Daniel Craig Says James Bond Producers ‘Never Shy Away’ From ‘Risky’ Decisions
As with so many other organizations these past couple of years, the Will Rogers Motion Picture Pioneers Foundation had been unable to meet in person. But on Wednesday, the charity, which provides assistance to theater workers, gathered at the Beverly Hilton to honor producers Barbara Broccoli and Michael G. Wilson as pioneers of the year.
Presenting the award to the producers most famous for the James Bond franchise were Michelle Yeoh (“Tomorrow Never Dies”) and Daniel Craig, who starred as 007 in five of the films since 2006’s “Casino Royale.”
“They just give and give, quietly and generously,” Craig said of Broccoli and Wilson’s philanthropic work. “They are like giving first responders. They see a problem and march right in.”
Talking about their stewardship of the Bond franchise, he said, “They never shy away from taking that risky decision that will lift the film from mediocrity.”
Yeoh said she was there to celebrate six decades of the franchise. “I can’t sing, I can’t tell jokes and Barbara will say I can’t act,” Yeoh joked. “Me and Bond know it is cool to be 60 and still hot.”
Since taking over the series, Broccoli and Wilson had made changes such as making M a woman and giving the “Bond girls” more dimension, Yeoh said. But “Michael and Barbara are old school in one aspect, they believe in the cinematic experience,” she added.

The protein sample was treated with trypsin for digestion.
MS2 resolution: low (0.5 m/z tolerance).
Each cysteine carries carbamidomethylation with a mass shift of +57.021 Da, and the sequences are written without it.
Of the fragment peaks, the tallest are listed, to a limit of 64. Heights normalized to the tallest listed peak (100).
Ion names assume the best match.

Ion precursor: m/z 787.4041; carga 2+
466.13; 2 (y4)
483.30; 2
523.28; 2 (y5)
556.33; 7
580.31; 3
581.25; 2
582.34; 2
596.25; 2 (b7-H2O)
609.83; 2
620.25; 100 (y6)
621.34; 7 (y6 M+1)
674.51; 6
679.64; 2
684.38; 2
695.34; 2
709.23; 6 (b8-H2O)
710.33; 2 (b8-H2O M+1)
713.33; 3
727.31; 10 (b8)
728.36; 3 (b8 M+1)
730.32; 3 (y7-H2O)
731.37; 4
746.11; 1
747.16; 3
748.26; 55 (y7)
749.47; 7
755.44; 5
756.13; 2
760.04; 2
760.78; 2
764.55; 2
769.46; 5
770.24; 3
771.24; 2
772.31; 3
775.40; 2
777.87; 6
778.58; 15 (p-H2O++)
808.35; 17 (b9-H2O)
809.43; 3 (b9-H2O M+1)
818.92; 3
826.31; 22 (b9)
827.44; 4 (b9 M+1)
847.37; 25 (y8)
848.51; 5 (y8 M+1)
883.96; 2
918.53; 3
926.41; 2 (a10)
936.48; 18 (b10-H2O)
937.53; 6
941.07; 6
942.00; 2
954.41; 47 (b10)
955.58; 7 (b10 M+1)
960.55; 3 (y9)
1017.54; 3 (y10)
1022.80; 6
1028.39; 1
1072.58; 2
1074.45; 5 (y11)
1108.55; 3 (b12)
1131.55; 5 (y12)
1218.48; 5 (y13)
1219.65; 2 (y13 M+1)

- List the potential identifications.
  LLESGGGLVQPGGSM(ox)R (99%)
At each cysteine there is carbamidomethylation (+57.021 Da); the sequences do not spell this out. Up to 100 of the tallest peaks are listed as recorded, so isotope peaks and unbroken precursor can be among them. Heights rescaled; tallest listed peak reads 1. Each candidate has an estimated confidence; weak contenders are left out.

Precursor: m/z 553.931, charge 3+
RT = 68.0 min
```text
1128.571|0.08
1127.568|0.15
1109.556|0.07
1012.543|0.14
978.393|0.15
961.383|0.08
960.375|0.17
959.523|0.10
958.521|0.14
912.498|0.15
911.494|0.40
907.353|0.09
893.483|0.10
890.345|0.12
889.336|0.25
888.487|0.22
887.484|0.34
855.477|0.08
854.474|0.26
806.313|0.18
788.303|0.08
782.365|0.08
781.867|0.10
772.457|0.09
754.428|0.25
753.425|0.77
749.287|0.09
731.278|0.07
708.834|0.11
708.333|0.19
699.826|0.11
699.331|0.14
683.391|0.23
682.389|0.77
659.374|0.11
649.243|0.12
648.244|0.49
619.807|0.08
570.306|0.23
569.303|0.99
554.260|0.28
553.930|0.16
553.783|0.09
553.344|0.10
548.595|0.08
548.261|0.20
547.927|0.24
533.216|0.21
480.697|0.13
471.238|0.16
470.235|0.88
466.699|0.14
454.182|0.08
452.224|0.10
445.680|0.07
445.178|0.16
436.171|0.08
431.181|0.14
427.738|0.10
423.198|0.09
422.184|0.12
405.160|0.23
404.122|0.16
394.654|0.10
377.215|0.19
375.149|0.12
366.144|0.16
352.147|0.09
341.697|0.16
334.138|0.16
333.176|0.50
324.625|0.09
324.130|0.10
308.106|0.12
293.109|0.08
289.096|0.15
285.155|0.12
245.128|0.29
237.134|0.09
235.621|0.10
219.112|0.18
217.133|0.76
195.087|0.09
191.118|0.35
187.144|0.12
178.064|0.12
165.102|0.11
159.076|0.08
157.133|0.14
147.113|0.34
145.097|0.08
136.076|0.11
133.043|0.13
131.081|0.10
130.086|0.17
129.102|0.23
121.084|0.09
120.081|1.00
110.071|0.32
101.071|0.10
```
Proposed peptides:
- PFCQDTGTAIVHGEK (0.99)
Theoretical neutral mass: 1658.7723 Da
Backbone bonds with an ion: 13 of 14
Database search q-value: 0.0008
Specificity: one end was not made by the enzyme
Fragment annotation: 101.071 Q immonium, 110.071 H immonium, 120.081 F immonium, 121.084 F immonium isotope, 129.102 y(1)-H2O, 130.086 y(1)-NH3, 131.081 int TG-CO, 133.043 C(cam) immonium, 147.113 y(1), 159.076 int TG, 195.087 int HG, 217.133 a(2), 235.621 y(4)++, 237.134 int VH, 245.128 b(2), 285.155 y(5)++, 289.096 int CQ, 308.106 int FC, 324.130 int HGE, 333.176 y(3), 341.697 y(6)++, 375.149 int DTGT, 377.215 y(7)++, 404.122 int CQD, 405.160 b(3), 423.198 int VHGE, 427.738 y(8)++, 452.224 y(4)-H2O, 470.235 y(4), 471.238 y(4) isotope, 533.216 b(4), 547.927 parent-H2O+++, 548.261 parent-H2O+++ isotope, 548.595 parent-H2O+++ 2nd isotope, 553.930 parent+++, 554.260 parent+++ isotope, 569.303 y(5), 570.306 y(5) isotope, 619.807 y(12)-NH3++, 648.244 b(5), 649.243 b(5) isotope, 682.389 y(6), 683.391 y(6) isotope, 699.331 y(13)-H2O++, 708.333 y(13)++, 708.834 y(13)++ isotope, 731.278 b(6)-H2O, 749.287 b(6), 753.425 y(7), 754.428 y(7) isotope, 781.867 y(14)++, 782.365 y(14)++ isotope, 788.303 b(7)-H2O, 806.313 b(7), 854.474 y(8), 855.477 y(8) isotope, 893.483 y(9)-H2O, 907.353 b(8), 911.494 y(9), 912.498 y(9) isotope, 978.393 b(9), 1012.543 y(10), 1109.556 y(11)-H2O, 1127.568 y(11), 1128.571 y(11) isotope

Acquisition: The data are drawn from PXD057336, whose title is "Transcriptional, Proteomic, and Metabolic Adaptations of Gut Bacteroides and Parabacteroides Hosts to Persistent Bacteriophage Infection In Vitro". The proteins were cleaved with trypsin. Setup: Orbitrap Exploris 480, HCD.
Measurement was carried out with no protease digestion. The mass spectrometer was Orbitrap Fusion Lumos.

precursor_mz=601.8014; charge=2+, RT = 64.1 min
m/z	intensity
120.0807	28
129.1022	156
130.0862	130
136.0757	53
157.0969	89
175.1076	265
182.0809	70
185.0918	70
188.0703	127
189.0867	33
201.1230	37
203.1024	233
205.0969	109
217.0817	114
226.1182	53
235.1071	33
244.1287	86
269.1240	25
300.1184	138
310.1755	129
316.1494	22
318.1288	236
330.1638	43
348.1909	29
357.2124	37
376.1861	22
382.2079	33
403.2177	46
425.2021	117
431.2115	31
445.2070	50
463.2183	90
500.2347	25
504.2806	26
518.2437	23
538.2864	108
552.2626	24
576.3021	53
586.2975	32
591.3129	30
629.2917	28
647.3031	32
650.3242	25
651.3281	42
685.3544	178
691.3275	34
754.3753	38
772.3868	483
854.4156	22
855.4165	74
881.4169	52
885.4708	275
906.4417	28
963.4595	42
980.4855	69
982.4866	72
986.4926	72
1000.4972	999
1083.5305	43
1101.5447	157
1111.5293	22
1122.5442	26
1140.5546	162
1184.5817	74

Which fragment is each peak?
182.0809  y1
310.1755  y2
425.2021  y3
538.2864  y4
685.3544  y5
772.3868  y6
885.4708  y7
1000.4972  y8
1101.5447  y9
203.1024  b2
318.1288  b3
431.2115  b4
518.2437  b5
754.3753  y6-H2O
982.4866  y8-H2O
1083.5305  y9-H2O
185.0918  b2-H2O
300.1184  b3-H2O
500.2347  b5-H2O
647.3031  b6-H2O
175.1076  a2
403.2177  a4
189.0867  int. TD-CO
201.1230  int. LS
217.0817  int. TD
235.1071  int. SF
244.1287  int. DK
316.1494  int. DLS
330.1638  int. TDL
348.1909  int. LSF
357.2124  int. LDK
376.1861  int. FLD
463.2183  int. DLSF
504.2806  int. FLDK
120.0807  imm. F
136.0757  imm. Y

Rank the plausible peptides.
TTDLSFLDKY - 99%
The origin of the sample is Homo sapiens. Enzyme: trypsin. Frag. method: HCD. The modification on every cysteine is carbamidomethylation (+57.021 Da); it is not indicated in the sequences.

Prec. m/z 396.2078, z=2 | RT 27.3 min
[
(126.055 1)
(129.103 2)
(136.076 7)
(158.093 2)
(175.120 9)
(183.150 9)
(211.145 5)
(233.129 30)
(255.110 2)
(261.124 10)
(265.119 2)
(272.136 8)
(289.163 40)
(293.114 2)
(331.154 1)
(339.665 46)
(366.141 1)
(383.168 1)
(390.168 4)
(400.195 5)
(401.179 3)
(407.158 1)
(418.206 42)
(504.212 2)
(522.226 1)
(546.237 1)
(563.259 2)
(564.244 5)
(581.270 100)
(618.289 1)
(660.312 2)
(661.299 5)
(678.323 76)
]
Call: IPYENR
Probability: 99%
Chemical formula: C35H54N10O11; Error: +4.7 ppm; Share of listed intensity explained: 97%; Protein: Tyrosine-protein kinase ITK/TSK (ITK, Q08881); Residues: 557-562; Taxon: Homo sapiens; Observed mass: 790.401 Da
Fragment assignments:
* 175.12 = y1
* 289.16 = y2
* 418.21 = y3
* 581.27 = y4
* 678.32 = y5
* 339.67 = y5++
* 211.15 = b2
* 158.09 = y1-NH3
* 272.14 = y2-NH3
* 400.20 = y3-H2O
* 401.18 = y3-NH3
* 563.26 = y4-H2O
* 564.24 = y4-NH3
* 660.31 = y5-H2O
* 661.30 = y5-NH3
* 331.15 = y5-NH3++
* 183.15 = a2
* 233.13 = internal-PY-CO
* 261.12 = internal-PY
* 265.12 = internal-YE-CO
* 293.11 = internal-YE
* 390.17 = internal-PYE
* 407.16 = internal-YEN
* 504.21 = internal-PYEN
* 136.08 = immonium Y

Sam Smith sang a couple of numbers, including the Oscar-winning “Writing’s on the Wall” from 2015’s “Spectre.” Jonathan Glickman, screenwriter Bruce Feirstein and Erik Lomis were also among those who praised Broccoli and Wilson with on-stage appearances while video tributes came from Pierce Brosnan, Judi Dench, Eric Fellner and Halle Berry.
Accepting the award, Wilson thanked those who had then foresight to turn the Ian Fleming novels into films beginning with MGM’s Arthur Krim and others of that era, to later executives at Amazon and elsewhere, writers, stars and crews that worked to make the series such global hits.
He also offered the Thunderbird, which is one of 700 in a limited edition and driven by Berry in “Die Another Day,” in an online auction to help the foundation.
The event raised about $1.5 million for the charity, which provides aid to those in the film distribution and exhibition field who suffer from a catastrophic incident such as an illness.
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